Opioid Makers, Distributors Sued for Problems with Newborns Class Action

The plaintiffs in this case are two babies, Baby AM and Baby RH, who were born dependent on opioids. The complaint says, “The first days of Baby Plaintiffs’ lives were spent in excruciating pain as doctors weaned the infants from opioid addiction.” This class action brings suit against a long list of pharmaceutical makers, and marketers, and distributors who had a hand in “flood[ing] the market with highly addictive, dangerous opioids, whether through the primary prescription market … [or] the secondary market.”

The mothers of the babies in this case had been taking opioids, including one or more of the following:

  • Purdue’s products Oxycontin, Dilaudid, and MS Contin
  • Cephalon’s products Actiq and Fentora
  • Janssen’s product Duragesic
  • Endo’s products Percodan, Percocet, Opana, Opana ER, Oxycodone, Hydrocodone (Vicodin and Lortab), Oxymorphone, and Hydromorphone
  • Actavis’ products Norco and Kadian

The babies were born with Neonatal Abstinence Syndrome (NAS) when they were born, due to their mothers’ dependence or addiction.

The complaint alleges that the defendants in the case “purported to accurately present the benefits and risks associated with the use of prescription opioid drugs.” It also claims that they made and sold prescription drugs “without fulfilling their legal duty to prevent diversion and report suspicious orders. But for the dereliction of this legal duty, the robust secondary market for opioids could not have existed.”

In earlier times, the complaint says, [d]ue to the lack of evidence that opioids improved patients’ ability to overcome pain and function, coupled with evidence of greater paint complaints as patients developed tolerance to opioids over time and the serious risk of addition and other side effects, the use of opioids for chronic pain was discouraged or prohibited.”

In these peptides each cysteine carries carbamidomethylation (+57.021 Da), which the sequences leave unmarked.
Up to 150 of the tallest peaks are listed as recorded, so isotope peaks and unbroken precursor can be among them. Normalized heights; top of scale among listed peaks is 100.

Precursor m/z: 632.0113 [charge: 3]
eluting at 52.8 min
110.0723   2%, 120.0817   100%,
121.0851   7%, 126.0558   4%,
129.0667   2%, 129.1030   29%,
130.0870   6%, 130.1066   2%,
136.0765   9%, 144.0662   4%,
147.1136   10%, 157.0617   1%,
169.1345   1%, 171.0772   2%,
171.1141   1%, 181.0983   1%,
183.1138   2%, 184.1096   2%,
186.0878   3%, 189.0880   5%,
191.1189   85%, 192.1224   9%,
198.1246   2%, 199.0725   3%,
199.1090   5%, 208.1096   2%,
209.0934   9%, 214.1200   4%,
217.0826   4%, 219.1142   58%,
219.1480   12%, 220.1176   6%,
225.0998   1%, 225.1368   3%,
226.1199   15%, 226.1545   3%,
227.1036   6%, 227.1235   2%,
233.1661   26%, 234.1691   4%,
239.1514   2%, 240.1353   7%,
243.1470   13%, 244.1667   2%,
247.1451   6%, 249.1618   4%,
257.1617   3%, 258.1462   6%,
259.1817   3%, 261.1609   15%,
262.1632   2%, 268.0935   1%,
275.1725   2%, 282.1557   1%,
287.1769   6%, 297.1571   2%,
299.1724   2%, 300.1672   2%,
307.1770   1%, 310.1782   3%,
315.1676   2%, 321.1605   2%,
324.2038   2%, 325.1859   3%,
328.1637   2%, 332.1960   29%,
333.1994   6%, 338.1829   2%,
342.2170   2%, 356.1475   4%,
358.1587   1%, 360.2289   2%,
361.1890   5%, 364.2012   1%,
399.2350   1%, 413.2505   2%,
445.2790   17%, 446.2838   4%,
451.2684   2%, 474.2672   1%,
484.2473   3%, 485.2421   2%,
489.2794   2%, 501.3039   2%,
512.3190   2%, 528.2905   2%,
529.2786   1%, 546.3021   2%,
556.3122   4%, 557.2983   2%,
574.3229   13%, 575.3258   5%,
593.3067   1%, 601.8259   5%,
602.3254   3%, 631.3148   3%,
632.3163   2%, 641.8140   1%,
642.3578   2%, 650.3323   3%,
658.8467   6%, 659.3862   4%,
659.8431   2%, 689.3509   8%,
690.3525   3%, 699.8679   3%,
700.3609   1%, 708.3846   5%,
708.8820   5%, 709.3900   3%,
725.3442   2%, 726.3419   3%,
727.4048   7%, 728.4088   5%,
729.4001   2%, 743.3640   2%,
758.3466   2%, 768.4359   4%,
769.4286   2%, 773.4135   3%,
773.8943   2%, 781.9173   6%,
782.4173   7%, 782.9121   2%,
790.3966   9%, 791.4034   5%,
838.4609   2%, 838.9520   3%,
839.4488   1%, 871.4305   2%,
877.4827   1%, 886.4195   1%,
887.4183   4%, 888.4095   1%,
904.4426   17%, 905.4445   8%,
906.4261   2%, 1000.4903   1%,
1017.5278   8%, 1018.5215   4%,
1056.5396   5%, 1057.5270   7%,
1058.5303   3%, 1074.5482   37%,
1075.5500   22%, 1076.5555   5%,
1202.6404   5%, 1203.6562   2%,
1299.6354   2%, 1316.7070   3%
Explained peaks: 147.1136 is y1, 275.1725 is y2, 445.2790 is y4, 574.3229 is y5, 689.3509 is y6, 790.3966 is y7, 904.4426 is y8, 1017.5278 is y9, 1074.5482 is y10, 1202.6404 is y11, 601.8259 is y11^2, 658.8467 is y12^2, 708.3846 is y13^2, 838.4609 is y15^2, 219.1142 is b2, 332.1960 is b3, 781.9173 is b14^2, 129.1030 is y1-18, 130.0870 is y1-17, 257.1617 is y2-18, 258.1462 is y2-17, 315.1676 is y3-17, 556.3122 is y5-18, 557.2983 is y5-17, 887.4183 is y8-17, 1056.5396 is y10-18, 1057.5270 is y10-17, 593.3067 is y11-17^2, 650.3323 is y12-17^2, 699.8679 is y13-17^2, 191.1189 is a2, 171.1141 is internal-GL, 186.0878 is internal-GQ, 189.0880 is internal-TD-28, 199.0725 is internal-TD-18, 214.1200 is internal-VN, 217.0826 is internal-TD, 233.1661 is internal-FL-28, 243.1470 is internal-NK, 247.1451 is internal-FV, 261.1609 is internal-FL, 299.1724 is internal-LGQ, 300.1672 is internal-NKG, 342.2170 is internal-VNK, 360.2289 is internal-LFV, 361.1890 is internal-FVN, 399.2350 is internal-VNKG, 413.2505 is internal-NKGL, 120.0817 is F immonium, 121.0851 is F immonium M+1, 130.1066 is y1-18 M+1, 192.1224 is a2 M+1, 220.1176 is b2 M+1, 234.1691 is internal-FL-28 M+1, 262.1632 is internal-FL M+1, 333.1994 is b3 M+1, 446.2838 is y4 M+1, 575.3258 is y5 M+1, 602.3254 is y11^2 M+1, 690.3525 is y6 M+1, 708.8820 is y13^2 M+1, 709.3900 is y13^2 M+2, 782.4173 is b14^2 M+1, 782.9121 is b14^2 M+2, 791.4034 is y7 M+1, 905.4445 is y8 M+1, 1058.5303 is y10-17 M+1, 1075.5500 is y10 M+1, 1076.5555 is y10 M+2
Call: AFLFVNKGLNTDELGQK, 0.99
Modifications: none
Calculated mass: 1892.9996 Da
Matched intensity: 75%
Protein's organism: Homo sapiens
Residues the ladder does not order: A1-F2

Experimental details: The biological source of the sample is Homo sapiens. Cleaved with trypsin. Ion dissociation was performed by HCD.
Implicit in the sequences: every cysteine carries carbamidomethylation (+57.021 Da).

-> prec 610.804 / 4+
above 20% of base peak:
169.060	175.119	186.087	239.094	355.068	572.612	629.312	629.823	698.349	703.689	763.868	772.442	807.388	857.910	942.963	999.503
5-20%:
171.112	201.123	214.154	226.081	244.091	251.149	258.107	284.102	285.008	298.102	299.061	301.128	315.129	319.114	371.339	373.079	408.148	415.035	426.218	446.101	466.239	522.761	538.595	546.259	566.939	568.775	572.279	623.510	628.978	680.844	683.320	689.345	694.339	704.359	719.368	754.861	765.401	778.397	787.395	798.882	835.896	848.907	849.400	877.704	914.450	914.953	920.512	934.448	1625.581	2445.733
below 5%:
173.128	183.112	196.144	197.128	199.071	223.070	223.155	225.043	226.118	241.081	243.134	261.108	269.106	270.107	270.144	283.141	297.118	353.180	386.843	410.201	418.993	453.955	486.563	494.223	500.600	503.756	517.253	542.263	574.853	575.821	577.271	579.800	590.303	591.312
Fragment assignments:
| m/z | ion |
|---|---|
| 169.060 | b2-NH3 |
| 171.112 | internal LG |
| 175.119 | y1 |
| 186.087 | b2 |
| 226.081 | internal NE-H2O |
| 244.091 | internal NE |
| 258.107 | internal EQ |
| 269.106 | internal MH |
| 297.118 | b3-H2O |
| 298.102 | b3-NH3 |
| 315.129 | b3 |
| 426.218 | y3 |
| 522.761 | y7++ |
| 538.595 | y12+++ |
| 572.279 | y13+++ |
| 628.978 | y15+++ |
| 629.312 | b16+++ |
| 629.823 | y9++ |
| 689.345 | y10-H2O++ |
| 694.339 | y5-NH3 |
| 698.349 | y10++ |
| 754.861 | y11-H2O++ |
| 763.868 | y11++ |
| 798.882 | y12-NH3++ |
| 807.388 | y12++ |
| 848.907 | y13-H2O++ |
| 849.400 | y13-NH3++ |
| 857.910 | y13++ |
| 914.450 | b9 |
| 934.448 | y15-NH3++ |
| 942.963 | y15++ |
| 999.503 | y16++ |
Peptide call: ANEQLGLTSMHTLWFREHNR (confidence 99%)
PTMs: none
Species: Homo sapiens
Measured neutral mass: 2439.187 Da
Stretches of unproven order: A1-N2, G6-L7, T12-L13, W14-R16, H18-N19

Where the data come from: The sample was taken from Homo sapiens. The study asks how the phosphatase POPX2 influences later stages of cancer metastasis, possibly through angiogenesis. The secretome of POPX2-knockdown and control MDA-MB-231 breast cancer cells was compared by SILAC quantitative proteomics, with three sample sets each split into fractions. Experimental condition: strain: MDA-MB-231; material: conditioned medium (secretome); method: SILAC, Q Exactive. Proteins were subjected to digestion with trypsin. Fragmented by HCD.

An unattributed quotation in the complaint says, “The logic was simple: While the number of cancer patients was not likely to increase drastically from one year to the next, if a company could expand the indications for use of a particular drug, then it could boost sales exponentially without any real change in the country’s health demography.” However, to increase their profits, the complaint alleges, the opioid companies underplayed the risks and dangers of opioid use.

According to the complaint, the pharmaceutical defendants in this case “were the architects of the transition from a limited market pool of disease and injury … to widespread use to treat an ever-expanding pool of common, non-life threatening[] maladies and conditions, such as arthritis, back pain, and joint pain.” They not only expanded the group of people to whom opioids were given, they also “promoted the notion that there were no dose limits” so that addicted patients would be given more and more.

All this also ended up enlarging the secondary market, as more and more people became addicted.

Oddly, although this is labeled and presented as a class action, the complaint includes no definition of the class. The counts are all individual and include negligence and civil conspiracy and ask for punitive damages.

Article Type: Lawsuit
Topic: medical

Most Recent Case Event

Opioid Makers, Distributors Sued for Problems with Newborns Complaint

August 5, 2020

The plaintiffs in this case are two babies, Baby AM and Baby RH, who were born dependent on opioids. The complaint says, “The first days of Baby Plaintiffs’ lives were spent in excruciating pain as doctors weaned the infants from opioid addiction.” This class action brings suit against a long list of pharmaceutical makers, and marketers, and distributors who had a hand in “flood[ing] the market with highly addictive, dangerous opioids, whether through the primary prescription market … [or] the secondary market.”

Opioid Makers, Distributors Sued for Problems with Newborns Complaint

Case Event History

Opioid Makers, Distributors Sued for Problems with Newborns Complaint

August 5, 2020

The plaintiffs in this case are two babies, Baby AM and Baby RH, who were born dependent on opioids. The complaint says, “The first days of Baby Plaintiffs’ lives were spent in excruciating pain as doctors weaned the infants from opioid addiction.” This class action brings suit against a long list of pharmaceutical makers, and marketers, and distributors who had a hand in “flood[ing] the market with highly addictive, dangerous opioids, whether through the primary prescription market … [or] the secondary market.”

Opioid Makers, Distributors Sued for Problems with Newborns Complaint
Tags: Babies Born Addicted, Opioids, Pharmaceuticals